Why Digital Security Matters: Global Trends and the Decline of Net Freedoms
The shadow of Edward Snowden’s revelations
It’s not a contested matter any more. Today we are living through the lowest point of optimism when it comes to the transformative power of the internet since it was first created, a little over quarter of a century ago. Perhaps nothing got us closer to this sentiment than Edward Snowden’s revelations of June 2013 exposing the massive scale of the US National Security Agency’s (NSA) digital surveillance and monitoring activities that targeted regular citizens, and extended beyond the US to friendly European countries.
This historic leak prompted a worldwide concern and debate about the right to digital privacy when using information communication technologies (ICTs), including the internet. As well as a debate about data localization since the NSA leaks led some countries, like Russia, Vietnam, Germany, India and others, to attempt to regulate the flow of data within their borders by requesting that international internet and technology companies store communication data pertaining to their citizens in servers inside their countries. Internet freedom advocates have expressed concern that data localization is detrimental to a free and open internet as it will make it easier for countries to spy on their citizens; may slow technological innovation; and fragment the internet by limiting global communications and e-commerce.
If any good has come from Snowden’s leaks so far, it is perhaps the global pushback by civil society and some nation states and a wider recognition that the right to privacy online is a human right. In December 2013, the United Nations General Assembly passed a resolution “the right to privacy in the digital age”, which urges members states to review and reverse any policies that violate the right to digital privacy. The resolution stresses that rights offline must be protected online and reminds member states that the right to privacy is included under existing international human rights law, specifically in the International Covenant on Civil and Political Rights, ratified by 167 countries so far. In March 2015 the UN Human Rights Council appointed its first ever Special Rapporteur on the Right to Privacy, whose mandate is to analyze and monitor the right to digital privacy globally; give guidance to governments and companies; and receive input from all relevant stakeholders, including civil society .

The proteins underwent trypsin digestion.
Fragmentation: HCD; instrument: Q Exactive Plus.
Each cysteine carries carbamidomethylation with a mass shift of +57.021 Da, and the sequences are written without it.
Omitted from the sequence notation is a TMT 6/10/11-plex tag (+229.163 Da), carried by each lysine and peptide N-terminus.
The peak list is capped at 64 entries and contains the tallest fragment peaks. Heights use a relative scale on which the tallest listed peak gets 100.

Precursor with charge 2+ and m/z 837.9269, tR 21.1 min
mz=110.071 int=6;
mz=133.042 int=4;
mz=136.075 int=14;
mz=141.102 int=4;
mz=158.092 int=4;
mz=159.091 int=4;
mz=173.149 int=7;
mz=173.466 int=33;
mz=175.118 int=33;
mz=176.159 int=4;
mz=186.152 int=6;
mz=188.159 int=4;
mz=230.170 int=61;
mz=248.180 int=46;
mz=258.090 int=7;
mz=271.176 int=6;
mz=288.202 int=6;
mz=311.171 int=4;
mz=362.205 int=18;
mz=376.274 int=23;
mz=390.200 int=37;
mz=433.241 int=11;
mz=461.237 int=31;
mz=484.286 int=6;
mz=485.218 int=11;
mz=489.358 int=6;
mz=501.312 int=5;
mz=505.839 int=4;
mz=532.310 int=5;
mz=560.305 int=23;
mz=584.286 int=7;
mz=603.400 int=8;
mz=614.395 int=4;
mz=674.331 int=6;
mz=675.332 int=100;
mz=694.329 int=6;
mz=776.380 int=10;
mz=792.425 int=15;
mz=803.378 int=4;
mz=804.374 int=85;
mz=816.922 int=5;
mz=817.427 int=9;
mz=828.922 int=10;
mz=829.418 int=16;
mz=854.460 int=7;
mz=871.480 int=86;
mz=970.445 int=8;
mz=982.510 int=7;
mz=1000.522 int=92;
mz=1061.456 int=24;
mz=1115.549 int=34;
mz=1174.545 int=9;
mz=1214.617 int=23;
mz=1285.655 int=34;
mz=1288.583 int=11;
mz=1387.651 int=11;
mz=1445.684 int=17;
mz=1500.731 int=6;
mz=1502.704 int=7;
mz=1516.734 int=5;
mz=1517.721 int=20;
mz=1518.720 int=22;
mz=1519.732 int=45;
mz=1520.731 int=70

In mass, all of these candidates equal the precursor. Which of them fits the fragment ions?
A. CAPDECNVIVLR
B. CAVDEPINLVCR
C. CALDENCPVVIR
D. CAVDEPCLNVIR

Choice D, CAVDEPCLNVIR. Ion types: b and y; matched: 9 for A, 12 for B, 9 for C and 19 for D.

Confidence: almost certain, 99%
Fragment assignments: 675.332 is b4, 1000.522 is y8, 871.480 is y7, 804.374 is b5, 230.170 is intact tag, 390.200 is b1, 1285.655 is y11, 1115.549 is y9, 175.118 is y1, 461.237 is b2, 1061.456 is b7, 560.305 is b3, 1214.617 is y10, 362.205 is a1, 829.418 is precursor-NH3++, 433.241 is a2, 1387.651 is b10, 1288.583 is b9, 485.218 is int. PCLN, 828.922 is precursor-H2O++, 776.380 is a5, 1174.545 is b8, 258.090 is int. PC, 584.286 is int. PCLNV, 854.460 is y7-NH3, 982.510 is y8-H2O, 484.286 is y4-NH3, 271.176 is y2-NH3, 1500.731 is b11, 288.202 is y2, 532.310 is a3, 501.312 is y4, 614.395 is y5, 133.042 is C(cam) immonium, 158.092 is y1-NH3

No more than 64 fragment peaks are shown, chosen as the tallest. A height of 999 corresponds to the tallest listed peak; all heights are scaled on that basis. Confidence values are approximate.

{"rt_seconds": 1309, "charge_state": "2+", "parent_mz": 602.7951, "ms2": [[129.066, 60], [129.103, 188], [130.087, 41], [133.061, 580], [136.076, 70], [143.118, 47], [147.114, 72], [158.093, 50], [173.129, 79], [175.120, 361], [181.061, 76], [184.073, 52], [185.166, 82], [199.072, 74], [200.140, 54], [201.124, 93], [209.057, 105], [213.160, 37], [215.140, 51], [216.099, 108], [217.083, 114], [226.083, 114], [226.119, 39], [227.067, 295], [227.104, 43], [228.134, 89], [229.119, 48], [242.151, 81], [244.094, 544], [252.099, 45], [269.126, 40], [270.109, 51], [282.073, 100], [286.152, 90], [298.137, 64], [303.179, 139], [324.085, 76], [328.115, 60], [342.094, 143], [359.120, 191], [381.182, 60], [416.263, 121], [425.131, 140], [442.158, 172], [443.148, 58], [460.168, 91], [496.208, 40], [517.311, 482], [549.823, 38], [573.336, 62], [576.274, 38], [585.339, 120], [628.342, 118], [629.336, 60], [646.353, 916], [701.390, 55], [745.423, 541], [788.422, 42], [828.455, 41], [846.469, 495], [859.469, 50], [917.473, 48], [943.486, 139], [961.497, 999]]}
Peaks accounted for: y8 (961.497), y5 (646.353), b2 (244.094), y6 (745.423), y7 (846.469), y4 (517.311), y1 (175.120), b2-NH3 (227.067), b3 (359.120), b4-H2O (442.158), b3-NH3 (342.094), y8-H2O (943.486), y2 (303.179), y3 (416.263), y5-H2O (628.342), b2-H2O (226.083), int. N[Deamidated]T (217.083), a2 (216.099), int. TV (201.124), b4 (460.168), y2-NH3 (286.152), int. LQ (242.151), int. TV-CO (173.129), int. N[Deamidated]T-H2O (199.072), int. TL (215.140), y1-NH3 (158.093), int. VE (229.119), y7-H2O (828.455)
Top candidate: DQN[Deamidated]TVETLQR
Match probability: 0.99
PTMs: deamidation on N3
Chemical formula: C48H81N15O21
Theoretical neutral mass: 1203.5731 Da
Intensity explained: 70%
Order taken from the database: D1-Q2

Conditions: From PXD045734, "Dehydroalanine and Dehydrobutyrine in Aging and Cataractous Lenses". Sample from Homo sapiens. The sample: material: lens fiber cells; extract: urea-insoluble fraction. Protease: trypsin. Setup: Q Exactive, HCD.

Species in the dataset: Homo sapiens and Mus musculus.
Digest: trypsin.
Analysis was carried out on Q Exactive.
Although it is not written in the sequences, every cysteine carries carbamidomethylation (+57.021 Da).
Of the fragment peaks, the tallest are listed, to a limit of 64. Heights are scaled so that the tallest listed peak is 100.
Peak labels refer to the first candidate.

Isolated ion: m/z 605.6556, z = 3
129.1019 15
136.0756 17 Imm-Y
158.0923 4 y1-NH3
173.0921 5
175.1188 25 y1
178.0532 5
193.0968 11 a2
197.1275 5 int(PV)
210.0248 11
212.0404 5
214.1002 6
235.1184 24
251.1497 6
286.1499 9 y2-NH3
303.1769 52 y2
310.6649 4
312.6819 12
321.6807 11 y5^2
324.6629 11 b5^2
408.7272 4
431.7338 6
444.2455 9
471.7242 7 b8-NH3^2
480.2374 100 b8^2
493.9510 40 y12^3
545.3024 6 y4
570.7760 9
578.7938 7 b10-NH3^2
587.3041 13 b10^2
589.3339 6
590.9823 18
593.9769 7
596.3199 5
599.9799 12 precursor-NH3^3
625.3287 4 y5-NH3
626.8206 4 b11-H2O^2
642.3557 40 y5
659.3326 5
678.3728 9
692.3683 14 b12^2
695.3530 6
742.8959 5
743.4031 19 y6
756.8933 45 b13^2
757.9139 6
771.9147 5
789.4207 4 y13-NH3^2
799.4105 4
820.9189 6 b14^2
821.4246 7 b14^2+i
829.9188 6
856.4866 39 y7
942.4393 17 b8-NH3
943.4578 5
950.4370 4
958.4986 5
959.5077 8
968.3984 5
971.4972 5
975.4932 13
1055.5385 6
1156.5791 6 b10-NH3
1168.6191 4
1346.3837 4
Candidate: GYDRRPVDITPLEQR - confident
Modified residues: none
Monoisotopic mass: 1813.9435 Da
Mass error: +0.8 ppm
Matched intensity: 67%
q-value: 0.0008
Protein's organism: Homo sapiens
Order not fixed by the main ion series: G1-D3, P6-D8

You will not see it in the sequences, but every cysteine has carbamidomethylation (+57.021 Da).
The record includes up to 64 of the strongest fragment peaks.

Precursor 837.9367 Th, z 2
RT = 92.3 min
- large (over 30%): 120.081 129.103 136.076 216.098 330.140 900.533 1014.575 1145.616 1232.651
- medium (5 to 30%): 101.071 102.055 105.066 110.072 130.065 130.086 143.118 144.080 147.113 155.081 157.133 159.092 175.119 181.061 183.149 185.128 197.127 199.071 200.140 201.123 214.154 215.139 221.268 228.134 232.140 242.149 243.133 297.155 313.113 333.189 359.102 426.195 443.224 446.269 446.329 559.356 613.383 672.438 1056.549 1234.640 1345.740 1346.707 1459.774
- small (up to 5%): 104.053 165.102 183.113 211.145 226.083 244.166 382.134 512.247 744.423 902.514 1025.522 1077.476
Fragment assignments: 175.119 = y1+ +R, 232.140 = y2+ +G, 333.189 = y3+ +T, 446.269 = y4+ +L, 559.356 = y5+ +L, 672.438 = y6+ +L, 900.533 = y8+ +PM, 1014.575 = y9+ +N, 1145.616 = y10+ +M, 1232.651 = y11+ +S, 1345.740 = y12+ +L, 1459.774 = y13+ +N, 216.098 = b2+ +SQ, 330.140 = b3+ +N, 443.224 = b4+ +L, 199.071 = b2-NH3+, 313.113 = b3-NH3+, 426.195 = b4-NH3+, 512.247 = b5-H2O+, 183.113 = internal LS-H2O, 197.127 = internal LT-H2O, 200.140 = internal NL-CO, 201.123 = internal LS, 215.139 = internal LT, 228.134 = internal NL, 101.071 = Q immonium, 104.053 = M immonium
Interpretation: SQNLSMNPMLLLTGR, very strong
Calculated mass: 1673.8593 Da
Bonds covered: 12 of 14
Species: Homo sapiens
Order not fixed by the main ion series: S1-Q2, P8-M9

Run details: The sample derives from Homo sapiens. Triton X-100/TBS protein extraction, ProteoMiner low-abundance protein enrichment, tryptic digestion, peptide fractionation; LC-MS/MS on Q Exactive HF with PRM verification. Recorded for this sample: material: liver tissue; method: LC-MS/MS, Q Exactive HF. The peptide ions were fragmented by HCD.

Expansive scope of internet freedom violations
Before Snowden’s NSA leaks, it was usually non-democratic states that came under the spotlight for violating internet freedoms, including big violators of internet freedoms such as Cuba, Iran and China. All three countries are notorious for controlling free access to and freedom of expression on the internet through a variety of tactics that are also used by many other nations and that include but are not limited to: